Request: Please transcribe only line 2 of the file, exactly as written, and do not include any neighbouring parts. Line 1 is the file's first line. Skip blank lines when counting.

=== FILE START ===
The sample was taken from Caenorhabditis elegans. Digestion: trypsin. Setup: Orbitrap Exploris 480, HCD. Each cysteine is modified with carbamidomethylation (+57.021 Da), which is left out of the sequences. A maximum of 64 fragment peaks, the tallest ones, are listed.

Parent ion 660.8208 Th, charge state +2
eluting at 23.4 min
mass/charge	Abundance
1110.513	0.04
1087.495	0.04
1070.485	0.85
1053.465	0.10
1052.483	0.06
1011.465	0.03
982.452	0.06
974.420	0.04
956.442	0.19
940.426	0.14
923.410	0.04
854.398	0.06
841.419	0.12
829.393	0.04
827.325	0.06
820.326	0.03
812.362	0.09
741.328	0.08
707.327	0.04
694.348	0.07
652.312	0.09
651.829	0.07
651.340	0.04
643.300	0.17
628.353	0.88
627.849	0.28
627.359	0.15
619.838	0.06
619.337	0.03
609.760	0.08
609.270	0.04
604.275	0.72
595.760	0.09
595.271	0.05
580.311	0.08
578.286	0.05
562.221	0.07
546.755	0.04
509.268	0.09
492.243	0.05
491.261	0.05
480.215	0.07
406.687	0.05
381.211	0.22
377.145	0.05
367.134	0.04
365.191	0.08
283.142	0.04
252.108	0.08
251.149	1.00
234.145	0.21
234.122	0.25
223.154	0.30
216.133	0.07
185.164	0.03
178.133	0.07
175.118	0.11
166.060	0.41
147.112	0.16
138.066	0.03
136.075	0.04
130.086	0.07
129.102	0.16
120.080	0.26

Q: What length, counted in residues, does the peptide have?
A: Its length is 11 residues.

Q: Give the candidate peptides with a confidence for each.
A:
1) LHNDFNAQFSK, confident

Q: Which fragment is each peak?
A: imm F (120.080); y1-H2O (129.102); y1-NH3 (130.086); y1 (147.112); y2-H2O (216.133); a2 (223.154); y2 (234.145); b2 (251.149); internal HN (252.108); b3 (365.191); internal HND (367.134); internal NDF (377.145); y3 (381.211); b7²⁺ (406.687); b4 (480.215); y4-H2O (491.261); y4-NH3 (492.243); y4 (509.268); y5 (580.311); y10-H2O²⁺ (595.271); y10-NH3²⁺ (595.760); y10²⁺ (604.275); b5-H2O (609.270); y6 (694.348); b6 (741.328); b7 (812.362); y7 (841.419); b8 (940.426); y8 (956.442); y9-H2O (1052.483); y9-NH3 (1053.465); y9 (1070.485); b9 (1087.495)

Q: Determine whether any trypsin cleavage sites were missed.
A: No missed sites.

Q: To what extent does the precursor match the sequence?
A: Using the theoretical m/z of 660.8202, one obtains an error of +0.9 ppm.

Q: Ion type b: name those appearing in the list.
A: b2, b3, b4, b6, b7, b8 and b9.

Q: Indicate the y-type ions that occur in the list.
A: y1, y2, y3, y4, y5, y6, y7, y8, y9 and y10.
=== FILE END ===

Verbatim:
Parent ion 660.8208 Th, charge state +2